ENGL 243 - Twentieth Century Black Writers Against the Surveillance State
Semester Offered: Fall
(Same as AFRS 243 ) As Black writers in the U.S. formed part of various artistic, political, and literary movements throughout the 20th century, law enforcement agencies employed various surveillance tactics to stave off perceived threats posed by dissent literature. For example, ever since the early 20th century F.B.I. ‘ghost readers’ began to monitor the literary work of Black authors for signs of sedition or treason. This course investigates how such intrusions into privacy influenced the creation and public reception of Black literature. Because the right to privacy is based on notions of self-possession, which we often take for granted today, the course examines how access to privacy is often delimited based on race, ethnicity, gender, class, sexuality, and national origin.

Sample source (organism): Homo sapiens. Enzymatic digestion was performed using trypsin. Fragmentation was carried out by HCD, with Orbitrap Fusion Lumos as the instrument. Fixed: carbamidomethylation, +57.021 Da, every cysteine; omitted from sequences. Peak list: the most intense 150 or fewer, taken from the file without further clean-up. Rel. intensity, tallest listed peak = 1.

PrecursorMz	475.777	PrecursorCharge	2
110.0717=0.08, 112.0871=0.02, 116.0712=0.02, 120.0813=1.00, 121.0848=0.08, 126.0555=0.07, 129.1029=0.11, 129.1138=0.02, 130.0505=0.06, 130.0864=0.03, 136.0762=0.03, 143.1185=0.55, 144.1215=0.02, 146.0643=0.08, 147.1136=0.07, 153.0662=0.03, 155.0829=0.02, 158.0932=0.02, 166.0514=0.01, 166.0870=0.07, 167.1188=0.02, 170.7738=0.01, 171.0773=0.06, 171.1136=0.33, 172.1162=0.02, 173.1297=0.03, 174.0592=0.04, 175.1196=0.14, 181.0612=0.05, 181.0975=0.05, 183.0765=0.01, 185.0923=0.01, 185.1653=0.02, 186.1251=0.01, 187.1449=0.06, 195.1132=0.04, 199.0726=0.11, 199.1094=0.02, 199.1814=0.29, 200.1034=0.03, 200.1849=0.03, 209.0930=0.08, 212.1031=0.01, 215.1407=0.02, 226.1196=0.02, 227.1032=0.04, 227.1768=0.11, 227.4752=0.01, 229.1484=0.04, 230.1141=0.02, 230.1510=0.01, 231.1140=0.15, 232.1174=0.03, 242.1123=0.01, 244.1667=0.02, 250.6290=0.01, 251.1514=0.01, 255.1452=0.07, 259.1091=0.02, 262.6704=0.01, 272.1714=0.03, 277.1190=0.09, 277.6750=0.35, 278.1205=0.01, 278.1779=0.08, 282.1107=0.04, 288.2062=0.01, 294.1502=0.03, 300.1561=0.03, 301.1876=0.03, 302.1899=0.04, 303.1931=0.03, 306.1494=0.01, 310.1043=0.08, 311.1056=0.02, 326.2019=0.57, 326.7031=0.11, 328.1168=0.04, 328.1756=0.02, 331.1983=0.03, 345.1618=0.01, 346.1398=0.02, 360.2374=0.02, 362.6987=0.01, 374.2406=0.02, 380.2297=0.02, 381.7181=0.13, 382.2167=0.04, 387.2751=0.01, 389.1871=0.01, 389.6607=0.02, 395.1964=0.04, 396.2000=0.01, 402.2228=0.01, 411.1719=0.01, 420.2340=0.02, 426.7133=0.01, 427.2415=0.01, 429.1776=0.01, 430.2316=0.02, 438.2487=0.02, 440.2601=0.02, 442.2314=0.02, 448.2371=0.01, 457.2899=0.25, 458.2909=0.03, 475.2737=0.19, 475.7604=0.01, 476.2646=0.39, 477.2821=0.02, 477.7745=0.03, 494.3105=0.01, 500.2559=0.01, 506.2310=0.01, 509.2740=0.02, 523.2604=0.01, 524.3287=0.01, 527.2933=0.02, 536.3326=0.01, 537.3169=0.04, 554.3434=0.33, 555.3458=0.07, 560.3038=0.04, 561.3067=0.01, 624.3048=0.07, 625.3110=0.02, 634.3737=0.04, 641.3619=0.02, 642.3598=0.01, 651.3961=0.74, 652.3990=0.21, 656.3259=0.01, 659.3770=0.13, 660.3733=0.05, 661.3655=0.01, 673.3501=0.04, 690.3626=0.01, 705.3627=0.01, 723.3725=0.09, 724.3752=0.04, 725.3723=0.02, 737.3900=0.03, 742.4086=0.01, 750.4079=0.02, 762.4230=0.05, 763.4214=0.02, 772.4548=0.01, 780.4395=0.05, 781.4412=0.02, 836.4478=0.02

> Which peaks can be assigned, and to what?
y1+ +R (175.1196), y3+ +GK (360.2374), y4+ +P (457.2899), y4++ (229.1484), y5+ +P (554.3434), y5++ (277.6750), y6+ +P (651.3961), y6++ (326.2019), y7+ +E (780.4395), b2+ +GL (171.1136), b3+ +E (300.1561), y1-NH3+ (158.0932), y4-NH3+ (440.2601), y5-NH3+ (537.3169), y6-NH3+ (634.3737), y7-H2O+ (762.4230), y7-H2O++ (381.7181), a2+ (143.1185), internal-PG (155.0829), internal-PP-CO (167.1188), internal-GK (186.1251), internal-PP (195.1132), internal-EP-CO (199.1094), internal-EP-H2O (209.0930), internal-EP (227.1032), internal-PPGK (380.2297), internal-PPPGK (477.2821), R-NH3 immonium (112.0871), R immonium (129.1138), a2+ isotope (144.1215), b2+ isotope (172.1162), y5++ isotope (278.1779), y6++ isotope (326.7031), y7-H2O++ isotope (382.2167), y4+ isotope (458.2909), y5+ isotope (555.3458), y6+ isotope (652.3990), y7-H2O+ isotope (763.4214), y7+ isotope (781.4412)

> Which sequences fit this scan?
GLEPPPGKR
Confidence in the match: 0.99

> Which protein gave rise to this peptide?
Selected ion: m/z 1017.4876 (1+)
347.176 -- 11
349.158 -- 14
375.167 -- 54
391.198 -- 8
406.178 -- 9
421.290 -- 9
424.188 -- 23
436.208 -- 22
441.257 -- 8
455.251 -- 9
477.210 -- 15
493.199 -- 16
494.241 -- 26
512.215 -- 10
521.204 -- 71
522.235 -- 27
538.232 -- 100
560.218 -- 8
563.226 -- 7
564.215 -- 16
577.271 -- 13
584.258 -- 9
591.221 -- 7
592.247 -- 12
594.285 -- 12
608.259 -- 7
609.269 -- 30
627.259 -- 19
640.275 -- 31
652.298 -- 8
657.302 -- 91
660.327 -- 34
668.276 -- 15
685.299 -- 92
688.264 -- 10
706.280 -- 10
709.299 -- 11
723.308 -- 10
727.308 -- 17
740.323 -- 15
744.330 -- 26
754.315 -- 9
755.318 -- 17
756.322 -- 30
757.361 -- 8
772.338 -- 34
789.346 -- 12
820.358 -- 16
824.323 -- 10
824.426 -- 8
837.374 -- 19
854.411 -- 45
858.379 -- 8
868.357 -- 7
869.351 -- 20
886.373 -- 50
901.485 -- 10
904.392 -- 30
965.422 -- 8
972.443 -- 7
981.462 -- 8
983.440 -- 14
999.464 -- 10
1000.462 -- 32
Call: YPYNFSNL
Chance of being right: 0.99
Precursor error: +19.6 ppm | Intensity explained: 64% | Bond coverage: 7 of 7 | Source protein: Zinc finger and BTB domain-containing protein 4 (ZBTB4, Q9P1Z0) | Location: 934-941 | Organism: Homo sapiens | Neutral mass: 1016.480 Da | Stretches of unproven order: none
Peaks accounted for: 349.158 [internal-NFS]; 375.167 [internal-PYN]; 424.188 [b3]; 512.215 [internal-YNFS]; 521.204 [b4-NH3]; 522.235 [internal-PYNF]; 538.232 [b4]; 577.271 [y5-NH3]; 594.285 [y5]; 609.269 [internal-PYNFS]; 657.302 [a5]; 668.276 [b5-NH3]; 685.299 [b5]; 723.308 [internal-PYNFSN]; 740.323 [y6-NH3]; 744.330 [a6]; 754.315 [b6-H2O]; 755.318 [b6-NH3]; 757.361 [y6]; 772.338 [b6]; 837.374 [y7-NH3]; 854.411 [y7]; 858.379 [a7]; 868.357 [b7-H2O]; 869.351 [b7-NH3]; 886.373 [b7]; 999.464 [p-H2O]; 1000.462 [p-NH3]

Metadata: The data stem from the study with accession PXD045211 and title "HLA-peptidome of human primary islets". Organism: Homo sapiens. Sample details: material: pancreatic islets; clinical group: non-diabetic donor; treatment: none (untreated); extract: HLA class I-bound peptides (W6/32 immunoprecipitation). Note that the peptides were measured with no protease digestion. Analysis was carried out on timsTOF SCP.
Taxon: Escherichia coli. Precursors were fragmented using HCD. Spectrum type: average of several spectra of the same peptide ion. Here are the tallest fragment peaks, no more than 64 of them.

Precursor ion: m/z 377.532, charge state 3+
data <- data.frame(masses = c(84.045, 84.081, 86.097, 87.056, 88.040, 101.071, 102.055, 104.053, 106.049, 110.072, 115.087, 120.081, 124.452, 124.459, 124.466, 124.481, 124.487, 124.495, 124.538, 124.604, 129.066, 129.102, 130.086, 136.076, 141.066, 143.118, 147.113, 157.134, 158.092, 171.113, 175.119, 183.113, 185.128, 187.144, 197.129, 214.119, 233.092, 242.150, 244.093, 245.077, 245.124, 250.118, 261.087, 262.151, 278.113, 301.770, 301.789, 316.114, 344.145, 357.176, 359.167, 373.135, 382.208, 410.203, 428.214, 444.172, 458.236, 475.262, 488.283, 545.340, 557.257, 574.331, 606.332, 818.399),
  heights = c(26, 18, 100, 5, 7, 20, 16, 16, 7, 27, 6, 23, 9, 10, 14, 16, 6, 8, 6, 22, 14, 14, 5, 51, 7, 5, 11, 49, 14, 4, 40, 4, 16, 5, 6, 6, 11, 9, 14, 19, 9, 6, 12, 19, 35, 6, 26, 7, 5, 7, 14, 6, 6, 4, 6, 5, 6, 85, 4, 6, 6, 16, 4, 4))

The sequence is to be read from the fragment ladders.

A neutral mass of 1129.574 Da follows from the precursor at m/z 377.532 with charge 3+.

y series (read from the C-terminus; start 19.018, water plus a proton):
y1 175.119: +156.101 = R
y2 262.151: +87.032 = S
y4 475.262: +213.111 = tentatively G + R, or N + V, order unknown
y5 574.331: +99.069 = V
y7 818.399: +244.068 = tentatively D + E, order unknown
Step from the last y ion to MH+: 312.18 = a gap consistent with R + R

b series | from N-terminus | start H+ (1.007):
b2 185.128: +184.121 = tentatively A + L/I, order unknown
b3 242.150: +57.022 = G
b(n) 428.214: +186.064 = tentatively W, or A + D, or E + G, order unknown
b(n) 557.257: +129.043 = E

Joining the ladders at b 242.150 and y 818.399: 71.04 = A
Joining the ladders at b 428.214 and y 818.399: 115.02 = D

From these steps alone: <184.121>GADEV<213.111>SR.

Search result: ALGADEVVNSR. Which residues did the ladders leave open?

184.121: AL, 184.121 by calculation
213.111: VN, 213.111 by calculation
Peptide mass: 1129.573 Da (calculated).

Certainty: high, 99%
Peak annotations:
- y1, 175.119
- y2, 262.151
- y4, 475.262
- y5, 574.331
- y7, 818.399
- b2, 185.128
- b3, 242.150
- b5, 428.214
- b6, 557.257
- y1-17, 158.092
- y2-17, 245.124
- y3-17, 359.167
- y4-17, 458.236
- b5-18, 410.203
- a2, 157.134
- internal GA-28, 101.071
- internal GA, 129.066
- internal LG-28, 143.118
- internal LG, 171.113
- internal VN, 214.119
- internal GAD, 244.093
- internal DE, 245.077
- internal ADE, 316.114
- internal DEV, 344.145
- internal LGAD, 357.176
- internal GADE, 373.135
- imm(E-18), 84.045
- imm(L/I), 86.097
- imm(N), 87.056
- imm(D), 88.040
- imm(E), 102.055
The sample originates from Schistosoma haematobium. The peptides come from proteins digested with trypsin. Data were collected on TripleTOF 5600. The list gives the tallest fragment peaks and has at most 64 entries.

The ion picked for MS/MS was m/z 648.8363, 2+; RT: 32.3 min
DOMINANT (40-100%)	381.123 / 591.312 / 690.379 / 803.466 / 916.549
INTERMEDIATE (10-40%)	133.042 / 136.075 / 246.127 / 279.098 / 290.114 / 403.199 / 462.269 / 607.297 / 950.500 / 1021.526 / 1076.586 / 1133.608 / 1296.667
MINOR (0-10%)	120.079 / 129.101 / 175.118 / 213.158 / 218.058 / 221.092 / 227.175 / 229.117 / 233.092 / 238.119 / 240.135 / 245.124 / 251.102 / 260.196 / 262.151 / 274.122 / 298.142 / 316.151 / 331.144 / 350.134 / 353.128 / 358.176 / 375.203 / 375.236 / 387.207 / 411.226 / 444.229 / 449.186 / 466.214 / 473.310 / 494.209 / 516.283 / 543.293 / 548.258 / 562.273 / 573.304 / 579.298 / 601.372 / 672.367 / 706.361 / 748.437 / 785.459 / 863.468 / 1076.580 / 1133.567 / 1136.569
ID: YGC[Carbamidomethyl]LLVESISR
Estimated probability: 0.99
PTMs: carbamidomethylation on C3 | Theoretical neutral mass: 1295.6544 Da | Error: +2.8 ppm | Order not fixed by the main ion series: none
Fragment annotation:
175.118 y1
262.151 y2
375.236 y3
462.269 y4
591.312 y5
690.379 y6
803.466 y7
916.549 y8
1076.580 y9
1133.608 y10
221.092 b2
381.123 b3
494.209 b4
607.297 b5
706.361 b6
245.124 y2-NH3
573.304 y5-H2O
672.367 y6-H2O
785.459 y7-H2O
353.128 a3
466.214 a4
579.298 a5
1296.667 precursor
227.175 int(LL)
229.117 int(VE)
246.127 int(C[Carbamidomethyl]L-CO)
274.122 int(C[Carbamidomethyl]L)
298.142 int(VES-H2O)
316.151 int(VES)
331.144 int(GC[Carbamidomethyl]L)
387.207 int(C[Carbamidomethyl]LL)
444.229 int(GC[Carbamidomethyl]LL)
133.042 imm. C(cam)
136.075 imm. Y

This course fulfills the REGS requirement for the English major.
Michael Reyes Salas.
Two 75-minute periods.
Course Format: CLS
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